The Lateran Museum (Museo Lateranense) was a museum founded by the Popes and housed in the Lateran Palace, adjacent to the Archbasilica of Saint John Lateran in Rome, Italy. It ceased to exist in 1970.
Pope Gregory XVI (1831–1846) established the Museo Profano Lateranense (or Museo Gregoriano Profano) in 1844. Its collections initially consisted of statues, bas-relief sculptures and mosaics of the Roman era. The museum was enlarged in 1854 under Pius IX (1846–1878) with the addition of the Museo Pio Cristiano. This collection was assembled by the archaeologists Father Giuseppe Marchi and Giovanni Battista de Rossi. Marchi collected the sculptured monuments of the early Christian period, while de Rossi the ancient Christian inscriptions. A third department of the museum consisted of copies of some of the more important catacomb frescoes. Father Marchi was appointed the director of the new institution. In 1910, under the pontificate of Pius X (1903–1914), the Hebrew Lapidary (Lapidario Ebraico) was established. This section contained 137 inscriptions from ancient Hebrew cemeteries in Rome mostly from via Portuense. The Museo Missionario Etnografico was founded by Pius XI with the documents and relics exhibited in Rome at the Missionary Exposition in 1925, and included historical documents of Missions and relics from the people where these missions took place. The three collections were transferred, under the pontificate of Pope John XXIII (1958–1963), from the Lateran Palace to the Vatican. They were reopened to the public in 1970. Their collections are still called "ex Lateranense" to indicate their former place of display.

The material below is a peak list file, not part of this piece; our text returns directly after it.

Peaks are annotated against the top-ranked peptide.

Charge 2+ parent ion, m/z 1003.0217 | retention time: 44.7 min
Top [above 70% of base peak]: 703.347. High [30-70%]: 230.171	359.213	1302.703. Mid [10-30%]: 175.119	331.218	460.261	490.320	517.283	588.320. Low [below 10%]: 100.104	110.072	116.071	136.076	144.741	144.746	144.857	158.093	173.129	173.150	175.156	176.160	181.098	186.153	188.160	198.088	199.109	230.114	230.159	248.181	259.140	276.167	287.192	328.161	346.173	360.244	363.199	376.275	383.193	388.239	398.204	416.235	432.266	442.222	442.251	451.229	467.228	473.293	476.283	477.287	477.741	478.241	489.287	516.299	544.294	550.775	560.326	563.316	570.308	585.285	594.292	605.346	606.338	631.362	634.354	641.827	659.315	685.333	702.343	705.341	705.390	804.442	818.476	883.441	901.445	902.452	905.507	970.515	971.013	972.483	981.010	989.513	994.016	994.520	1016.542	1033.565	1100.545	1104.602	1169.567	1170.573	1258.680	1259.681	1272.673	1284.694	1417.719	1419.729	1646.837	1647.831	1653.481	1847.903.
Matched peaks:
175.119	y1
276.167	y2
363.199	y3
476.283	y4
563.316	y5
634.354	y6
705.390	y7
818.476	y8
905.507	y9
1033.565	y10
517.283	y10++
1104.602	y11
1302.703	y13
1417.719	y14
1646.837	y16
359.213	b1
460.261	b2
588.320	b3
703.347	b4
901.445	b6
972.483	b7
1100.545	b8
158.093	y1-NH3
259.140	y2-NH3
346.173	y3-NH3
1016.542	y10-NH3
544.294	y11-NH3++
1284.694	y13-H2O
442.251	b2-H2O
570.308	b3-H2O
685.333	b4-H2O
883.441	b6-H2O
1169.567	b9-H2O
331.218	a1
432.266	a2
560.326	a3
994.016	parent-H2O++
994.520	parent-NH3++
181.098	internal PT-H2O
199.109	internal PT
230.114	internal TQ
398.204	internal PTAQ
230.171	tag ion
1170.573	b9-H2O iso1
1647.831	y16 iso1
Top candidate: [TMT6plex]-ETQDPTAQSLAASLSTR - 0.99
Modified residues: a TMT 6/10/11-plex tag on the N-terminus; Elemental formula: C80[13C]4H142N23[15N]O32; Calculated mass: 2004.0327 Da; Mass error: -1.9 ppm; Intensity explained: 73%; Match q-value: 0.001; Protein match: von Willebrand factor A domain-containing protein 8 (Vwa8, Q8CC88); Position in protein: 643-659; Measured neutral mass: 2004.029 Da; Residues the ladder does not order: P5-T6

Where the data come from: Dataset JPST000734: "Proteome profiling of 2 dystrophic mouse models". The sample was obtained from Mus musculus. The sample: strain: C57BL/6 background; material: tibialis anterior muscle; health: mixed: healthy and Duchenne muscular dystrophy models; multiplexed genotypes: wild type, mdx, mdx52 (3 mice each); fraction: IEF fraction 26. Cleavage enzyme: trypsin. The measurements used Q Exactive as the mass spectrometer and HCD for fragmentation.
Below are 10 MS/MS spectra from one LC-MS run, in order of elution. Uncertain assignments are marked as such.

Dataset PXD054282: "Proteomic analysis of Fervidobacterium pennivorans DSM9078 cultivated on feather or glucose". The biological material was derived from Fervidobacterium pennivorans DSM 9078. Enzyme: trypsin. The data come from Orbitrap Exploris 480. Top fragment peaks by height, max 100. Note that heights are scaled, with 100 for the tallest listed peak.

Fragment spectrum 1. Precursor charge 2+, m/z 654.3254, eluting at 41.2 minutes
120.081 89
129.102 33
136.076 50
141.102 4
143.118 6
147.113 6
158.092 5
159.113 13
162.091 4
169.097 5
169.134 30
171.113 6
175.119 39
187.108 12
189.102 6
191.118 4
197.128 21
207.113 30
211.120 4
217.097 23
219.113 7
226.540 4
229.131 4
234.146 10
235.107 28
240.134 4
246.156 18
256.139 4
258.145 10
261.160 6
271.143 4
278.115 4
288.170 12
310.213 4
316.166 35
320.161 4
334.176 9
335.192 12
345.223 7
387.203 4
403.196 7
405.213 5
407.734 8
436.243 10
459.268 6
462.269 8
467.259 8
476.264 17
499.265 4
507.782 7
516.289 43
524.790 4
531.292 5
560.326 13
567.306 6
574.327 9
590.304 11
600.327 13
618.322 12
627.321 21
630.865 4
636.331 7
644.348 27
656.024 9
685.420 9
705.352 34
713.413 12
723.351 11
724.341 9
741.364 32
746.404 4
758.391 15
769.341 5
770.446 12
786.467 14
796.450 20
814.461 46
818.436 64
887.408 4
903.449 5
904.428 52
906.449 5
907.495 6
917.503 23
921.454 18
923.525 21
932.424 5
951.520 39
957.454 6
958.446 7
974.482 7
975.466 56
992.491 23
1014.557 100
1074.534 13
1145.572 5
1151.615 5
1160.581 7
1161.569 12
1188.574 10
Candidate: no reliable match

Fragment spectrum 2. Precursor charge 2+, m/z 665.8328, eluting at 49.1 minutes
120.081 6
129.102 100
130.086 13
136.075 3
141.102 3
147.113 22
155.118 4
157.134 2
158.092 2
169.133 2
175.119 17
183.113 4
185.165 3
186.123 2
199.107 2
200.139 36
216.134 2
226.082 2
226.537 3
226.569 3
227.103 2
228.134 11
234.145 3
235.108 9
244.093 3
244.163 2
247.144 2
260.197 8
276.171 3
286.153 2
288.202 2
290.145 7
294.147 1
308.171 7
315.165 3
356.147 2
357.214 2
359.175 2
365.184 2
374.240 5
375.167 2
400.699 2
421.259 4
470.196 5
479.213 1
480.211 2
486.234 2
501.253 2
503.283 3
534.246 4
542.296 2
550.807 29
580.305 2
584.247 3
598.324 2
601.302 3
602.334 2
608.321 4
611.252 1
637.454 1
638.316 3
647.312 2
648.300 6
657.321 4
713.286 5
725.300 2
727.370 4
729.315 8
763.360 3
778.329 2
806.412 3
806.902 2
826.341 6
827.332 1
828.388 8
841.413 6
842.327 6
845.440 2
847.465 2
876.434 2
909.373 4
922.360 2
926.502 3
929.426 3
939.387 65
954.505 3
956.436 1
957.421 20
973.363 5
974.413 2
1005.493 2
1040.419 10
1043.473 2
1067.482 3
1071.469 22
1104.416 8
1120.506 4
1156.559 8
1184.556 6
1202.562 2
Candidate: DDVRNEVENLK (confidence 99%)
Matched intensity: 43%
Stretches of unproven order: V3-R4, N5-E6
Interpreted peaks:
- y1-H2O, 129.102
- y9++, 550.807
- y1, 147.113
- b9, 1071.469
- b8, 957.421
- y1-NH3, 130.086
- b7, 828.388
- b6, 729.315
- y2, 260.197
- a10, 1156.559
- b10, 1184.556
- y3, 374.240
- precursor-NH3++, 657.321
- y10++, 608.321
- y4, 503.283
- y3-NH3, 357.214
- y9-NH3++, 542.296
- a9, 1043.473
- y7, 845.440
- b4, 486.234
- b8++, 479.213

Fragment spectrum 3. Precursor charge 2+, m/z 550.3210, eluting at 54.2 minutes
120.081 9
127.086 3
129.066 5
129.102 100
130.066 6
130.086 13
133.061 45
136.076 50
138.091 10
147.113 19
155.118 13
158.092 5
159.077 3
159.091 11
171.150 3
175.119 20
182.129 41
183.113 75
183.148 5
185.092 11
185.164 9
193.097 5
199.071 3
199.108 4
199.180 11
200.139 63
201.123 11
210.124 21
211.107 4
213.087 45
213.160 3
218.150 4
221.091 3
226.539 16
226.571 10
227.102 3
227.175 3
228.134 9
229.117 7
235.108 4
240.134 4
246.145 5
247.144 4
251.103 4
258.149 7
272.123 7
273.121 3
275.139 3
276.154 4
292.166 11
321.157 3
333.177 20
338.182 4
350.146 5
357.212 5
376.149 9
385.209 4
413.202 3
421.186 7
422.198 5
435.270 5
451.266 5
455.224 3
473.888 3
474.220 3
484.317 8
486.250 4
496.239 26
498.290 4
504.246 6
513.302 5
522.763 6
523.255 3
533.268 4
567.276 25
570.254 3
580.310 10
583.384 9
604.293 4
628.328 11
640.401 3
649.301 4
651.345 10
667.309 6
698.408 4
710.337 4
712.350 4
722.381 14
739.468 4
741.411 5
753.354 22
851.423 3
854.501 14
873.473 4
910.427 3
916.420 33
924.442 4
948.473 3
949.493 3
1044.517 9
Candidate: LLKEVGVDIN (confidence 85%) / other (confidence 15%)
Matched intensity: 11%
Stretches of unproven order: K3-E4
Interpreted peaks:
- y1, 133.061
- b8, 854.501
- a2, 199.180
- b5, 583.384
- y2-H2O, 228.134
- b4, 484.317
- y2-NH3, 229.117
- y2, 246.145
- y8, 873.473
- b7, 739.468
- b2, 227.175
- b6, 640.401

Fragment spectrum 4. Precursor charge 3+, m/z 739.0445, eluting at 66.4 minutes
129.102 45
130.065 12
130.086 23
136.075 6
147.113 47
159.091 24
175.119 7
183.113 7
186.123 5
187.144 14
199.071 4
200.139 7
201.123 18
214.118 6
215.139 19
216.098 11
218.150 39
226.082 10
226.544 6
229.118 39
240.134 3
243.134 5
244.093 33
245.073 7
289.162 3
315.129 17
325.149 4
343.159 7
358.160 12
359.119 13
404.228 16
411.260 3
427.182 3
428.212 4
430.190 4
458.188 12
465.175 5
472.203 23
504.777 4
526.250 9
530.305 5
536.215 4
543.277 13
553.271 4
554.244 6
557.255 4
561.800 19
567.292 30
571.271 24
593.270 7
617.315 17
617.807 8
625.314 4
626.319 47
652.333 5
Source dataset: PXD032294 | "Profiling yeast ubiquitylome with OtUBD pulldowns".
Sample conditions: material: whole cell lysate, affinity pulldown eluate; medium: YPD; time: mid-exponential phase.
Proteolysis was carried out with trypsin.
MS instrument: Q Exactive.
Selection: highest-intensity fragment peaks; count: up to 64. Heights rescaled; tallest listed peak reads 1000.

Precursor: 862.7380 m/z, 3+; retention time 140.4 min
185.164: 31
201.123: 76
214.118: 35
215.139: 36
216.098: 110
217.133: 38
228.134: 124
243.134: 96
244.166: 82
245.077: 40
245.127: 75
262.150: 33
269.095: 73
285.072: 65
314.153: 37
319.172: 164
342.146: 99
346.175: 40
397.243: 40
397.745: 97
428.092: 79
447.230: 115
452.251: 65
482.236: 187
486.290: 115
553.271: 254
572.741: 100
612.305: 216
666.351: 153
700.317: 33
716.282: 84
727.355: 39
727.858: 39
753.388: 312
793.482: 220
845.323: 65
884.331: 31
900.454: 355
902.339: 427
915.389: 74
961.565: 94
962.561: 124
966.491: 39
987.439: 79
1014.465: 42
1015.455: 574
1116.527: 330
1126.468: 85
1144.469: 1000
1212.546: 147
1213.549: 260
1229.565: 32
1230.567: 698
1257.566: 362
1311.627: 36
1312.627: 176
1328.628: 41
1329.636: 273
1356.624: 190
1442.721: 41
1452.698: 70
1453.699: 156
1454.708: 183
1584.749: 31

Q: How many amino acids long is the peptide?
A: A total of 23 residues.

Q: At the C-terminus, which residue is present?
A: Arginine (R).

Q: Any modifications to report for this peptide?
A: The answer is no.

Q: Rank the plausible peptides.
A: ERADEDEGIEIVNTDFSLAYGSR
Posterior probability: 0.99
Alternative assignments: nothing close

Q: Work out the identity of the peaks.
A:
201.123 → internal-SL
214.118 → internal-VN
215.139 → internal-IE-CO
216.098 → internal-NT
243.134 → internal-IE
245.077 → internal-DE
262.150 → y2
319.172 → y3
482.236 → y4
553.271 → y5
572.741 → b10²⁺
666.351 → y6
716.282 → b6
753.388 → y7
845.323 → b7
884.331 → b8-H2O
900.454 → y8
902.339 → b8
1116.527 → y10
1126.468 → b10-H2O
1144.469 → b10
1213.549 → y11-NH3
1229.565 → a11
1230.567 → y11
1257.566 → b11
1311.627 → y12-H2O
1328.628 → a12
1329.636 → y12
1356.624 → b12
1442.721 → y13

- Herbermann, Charles, ed. (1913). "Christian Museum of Lateran". Catholic Encyclopedia. New York: Robert Appleton Company.